Photography Open Salon Arles: An Eye for An Ear
Recently, Les Recontres d’Arles celebrated photographers and photography from around the world with a two week festival in the south of France. One of the biggest draws was Photography Open Salon’s An Eye For An Ear, curated by Vanja Karas. Set in the Galerie Huit, this exhibition continues until September 23rd, with an estimated viewership of close to 100,000. Many thanks to Eran Gilat for his assistance with this post.
An Eye for an Ear, curated by Vanja Karas
Photography Open Salon is designed to showcase cutting-edge contemporary and emerging photography from around the world and enable talented artists to exhibit and have exposure during and alongside one of the oldest and most renowned International photography festivals: Les Rencontres d’Arles, which has been running for 43 years.
Photography Open Salon Arles 2012 showcases a selection of 250 images by over 100 photographers from 34 countries. A selection of this year’s winning images will also be showcased in South-East Asia in early 2013. The work was selected from a wide range of responses and interpretations submitted by artists from 83 countries.
Selected images from An Eye for An Ear
Alex and Felix
Pina Bausch, Kontakthof, POSTHUMOUS by Vanja Karas
This body of work explores the neo-expressoinist non-verbal narrative of movement and dance. These images are part of a series taken during the performance created by the legendary German choreographer Pina Bausch performed by her theatre group Tanztheater Wuppertal, after her death, at the Barbican Theatre in London. Pina’s striking theatricality included sado-masochism, intentionally bad ballet, lots of evening gowns, high heels, lipstick-adorned women and barefoot men in suits. The series, however, is not only about the aesthetics of Pina Bausch’s neo-expressionist choreography and movement: it also explores the comfort and discomfort of solitude and the interplay between the voluntary and involuntary basis on which we collect, cultivate, recall and process our memories. Dealing with the historical narrative through symbolism, allegory and myth, the dramatic physical idiosyncrasy is created by the performers, all over 65, chosen from the generation that carries pre-Berlin Wall memories and experiences. Some live and long for the past, some escape into their fantasies, others don’t want to remember…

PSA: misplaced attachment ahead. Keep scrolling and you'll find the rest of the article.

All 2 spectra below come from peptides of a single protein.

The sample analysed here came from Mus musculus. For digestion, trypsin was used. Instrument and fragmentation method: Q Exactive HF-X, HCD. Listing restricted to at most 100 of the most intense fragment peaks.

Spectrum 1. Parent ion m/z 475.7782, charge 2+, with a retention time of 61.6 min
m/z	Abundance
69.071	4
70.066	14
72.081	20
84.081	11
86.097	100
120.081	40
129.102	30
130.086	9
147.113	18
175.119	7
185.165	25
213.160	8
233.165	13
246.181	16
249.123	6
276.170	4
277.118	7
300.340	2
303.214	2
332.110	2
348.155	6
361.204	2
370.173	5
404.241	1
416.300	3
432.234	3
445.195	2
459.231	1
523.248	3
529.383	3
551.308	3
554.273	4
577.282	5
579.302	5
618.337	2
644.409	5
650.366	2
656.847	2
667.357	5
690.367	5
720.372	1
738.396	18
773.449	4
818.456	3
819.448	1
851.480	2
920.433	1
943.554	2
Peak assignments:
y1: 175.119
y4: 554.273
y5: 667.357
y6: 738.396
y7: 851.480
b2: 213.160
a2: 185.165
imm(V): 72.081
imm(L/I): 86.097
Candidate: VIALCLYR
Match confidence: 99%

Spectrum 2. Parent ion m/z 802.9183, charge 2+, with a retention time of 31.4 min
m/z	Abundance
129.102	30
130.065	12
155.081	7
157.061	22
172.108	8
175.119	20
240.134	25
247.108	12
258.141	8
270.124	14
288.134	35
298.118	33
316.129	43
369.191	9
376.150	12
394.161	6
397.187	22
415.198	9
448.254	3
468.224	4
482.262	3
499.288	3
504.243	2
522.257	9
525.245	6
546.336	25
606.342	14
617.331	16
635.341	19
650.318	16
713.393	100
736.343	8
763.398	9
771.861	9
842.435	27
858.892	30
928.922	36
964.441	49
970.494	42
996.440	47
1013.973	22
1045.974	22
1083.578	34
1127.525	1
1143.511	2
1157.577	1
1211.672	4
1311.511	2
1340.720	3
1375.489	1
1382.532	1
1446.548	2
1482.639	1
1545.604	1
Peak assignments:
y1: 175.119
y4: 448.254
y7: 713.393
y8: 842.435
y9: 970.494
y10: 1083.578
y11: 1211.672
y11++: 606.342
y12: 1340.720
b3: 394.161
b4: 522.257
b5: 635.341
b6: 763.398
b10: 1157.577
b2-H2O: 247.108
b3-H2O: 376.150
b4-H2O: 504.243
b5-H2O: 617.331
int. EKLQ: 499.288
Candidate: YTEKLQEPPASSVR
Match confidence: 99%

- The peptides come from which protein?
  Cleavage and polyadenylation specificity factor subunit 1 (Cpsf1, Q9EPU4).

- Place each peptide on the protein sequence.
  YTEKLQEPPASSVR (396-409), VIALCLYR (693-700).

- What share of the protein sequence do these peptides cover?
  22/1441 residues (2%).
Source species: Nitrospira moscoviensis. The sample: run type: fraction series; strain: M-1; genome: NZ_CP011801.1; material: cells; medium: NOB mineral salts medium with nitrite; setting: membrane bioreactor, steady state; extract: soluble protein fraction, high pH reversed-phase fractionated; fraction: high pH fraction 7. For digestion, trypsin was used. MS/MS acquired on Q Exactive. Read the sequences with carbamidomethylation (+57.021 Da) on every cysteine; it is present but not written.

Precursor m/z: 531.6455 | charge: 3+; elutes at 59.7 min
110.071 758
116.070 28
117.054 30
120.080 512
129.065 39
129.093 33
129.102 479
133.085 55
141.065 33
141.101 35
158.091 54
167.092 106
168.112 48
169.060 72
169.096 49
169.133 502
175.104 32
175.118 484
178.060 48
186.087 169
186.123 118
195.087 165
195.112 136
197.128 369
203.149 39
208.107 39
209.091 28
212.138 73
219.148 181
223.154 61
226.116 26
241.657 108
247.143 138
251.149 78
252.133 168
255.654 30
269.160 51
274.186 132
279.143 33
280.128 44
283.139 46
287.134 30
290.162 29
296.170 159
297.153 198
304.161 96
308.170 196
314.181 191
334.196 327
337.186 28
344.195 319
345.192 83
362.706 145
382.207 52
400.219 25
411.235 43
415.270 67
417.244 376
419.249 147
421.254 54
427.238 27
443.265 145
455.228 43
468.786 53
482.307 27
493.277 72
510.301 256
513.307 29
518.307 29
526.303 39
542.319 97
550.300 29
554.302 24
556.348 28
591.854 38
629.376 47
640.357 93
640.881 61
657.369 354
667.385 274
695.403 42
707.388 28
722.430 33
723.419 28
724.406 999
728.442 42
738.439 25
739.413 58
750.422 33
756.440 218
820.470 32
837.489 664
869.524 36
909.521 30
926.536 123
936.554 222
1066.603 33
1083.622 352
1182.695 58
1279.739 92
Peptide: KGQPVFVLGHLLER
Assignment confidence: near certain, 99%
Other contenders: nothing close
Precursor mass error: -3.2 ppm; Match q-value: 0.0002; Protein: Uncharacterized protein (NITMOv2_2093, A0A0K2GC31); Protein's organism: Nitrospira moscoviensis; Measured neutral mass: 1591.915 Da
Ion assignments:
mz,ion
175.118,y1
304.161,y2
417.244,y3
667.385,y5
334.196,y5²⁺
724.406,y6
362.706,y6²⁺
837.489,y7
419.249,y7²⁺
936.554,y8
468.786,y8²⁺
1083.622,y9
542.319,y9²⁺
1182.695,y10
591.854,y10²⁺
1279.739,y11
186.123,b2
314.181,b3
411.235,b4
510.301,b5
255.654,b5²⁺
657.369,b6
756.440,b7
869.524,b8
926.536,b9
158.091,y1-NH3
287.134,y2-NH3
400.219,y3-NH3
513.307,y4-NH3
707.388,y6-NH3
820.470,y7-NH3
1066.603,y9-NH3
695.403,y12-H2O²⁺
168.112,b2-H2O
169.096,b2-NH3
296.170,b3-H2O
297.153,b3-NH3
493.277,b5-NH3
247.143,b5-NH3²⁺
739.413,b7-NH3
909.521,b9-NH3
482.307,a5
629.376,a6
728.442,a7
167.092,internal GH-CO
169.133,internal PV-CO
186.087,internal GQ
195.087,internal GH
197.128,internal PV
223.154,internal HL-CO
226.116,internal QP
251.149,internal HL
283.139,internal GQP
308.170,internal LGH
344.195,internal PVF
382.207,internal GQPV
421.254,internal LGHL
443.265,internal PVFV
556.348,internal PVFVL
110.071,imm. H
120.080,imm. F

Vanja Karas © Pina Bausch
Vanja Karas © Pina Bausch
Posts on Lenscratch may not be reproduced without the permission of the Lenscratch staff and the photographer.
30 Over 50/In Context at the Center for Fine Art PhotographyApril 11th, 2021
It’s Negative Exhibition at MiM GalleryApril 10th, 2021
On Collaboration: ReciprocityMarch 7th, 2021
Keris Salmon: To Have and To HoldFebruary 26th, 2021
Gary Burnley: In the Language of My CaptorFebruary 24th, 2021